After the tradition-bound cooking of the Christmas period (from which the family will never let you deviate . . .) it’s good to branch out a bit with your New Year’s Eve meal and also pick some dishes that will allow you to drink some serious wines. Note you need to start the beef two days in advance.
Before we finally plunge into winter here's a late autumn supper menu from my book Food, Wine and Friends that combines the best of autumn’s produce with a couple of convenience products.
When I read Mark Hix recipes in The Independent today they were so challenging that I nearly gave up but as everyone else seems to be writing about asparagus today and I’ve done a lot on asparagus recently there was no other option . . .
With Wimbledon in full swing, I’m sure you’ll be enjoying a bowlful or two of strawberries this week. But what to drink with them?
It’s rare to go to a wine event and be blown away by the matches at every course but my recent lunch at Murano devised by Angela Hartnett and her sommelier Marc-Andréa Lévy was as close to perfection as it gets.
As we head into the second half of August here are my top pairings for one of my favourite summer foods, prawns - or shrimp as they’re known over the pond.
You may not be familiar with Carmenère but it's a delicious red at this chilly time of year.
Sometimes you go to a wine dinner with some trepidation wondering if the wine will stand up to the food but I was pretty optimistic that Domaine Long-Depaquit’s Chablis would survive at Nobu (the original Metropolitan hotel restaurant in London, not LA, sadly!)
Heston Blumenthal’s Jubilee picnic hamper was unveiled yesterday - to be served at Buckingham Palace before an open-air concert on June 4th. The picnic is being funded by Waitrose who must be pleased as punch to have the Palace’s endorsement in this video. The guests will also apparently be given vouchers for a glass of Moët or a bottle of Cobra beer (the other sponsors of the event).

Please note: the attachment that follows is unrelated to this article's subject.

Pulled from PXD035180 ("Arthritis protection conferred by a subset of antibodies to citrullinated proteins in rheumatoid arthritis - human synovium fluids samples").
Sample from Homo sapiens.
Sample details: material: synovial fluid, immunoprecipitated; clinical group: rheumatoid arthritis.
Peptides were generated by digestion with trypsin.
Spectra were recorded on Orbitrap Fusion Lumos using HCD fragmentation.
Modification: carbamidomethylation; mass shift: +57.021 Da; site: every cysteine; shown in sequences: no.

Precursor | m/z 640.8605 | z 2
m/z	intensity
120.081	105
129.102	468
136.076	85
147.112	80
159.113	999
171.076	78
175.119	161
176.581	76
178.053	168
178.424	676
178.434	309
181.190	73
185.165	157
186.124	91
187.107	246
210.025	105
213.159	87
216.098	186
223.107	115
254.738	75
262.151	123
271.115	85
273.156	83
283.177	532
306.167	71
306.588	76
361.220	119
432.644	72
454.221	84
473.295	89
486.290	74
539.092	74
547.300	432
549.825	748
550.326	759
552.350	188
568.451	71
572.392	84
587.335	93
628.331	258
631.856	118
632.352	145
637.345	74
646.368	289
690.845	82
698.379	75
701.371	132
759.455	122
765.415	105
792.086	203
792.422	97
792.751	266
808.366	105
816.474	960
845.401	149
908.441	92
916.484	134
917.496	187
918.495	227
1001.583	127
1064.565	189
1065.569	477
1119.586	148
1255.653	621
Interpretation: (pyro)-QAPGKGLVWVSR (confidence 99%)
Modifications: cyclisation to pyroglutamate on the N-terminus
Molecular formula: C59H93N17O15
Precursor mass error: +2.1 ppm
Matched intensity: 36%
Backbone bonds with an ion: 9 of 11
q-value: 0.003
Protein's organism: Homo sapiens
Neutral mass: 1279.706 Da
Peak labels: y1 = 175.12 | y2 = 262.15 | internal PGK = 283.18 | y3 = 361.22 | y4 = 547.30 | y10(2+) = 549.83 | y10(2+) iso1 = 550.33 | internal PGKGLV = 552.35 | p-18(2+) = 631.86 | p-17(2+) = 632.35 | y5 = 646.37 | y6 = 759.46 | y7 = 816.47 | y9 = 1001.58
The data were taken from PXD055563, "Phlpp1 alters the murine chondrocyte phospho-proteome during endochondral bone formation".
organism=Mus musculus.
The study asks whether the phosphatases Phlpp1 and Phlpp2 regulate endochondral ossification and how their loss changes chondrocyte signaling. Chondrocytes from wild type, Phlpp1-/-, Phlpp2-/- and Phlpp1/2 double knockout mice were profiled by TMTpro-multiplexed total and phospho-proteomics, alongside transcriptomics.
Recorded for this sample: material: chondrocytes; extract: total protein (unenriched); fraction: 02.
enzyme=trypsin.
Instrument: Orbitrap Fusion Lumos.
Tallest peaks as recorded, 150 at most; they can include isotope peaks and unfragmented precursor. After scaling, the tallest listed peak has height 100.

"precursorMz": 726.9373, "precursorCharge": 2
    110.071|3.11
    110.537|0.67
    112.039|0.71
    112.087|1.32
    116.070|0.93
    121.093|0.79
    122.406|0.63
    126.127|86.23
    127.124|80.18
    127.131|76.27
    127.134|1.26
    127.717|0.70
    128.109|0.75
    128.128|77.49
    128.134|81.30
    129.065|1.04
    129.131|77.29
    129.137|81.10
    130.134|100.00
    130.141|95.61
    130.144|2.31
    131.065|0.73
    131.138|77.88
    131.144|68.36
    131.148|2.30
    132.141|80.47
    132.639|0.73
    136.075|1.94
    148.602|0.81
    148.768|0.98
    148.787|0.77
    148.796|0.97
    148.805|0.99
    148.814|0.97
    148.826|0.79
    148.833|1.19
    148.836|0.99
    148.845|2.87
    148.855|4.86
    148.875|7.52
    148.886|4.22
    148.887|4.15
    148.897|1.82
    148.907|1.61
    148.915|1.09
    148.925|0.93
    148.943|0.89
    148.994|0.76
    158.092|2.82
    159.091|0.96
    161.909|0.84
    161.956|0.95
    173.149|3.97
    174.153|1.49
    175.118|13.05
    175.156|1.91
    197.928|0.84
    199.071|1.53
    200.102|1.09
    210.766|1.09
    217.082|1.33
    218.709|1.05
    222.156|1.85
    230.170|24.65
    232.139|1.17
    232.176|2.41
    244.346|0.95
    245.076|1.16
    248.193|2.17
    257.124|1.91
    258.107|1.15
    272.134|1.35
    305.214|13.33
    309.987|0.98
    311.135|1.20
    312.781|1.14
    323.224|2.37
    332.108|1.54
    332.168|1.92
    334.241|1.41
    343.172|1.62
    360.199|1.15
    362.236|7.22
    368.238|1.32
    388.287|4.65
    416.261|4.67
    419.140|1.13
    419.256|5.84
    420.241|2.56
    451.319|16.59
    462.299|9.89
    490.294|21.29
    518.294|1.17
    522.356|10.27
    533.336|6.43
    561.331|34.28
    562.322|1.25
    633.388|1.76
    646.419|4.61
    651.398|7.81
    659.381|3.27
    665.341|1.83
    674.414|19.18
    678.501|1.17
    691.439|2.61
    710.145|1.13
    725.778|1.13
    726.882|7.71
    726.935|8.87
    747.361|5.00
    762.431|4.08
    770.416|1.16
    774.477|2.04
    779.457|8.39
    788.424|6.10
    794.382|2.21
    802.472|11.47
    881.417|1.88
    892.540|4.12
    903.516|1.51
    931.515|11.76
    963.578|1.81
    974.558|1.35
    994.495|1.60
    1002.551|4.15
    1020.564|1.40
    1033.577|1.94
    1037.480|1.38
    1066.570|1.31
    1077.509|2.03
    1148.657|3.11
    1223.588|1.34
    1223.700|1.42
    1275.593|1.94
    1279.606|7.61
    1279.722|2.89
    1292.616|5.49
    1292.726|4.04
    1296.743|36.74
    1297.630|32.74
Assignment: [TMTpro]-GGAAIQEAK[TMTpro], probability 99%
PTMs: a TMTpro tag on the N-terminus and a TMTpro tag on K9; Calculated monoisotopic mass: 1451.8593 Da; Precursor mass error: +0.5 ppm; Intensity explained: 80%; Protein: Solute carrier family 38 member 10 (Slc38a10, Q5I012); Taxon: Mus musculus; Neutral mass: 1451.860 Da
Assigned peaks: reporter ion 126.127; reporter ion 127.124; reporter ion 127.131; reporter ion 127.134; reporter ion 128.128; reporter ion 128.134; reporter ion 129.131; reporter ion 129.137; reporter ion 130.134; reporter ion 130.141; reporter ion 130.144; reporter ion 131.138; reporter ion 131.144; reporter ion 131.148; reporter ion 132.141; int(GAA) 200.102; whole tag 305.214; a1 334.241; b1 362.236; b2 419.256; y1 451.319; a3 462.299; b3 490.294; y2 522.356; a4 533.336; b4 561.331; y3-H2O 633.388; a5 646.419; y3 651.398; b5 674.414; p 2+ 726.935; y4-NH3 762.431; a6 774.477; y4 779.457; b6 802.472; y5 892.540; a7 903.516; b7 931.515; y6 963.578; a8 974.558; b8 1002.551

Talking about wine matches for risotto is a bit like talking about wine with pasta - it’s depends on the other ingredients you use, not the rice.
The news that pinot grigio has leapfrogged merlot to become the third most popular grape variety in the US is confirmation that, despite its critics, it’s gaining rather than losing fans.
Although I’ve tasted some good wines this week it’s beer that has provided the highlights. The Magic Rock Rapture amber ale I drank at The Pint Shop in Cambridge with their awesome beer brined chicken was pretty good but it’s pipped into the ‘drink of the week’ slot by this pairing at The Hole in the Wall in Little Wilbraham
I've been invited to a game dinner at Brown's hotel in Mayfair next week at which every course is matched with a beer or a perry. I can't make it but thought you'd be interested in the pairings (my notes in italics):
If you’re celebrating July 4th this weekend and haven’t yet made up your mind what to drink here are some last minute suggestions.
If culture and ‘terroir’ are a basis for deciding which drinks bestmatch a particular cuisine then beer must have a strong claim to bepaired with Scandinavian food.
Sherry gets a bad rap for being granny’s tipple of choice but if you’ve never tried an authentic Spanish style sweet sherry you haven’t lived.
Vermentino is incredibly versatile - a brilliant wine pairing for anything fishy, herby or citrussy and a great wine for spring and summer drinking.
Given the immense popularity of gin the chances of you sitting in a bar downing a gin-based cocktail are pretty high. But at some point you're going to need something to eat so what kind of food can you pair with it?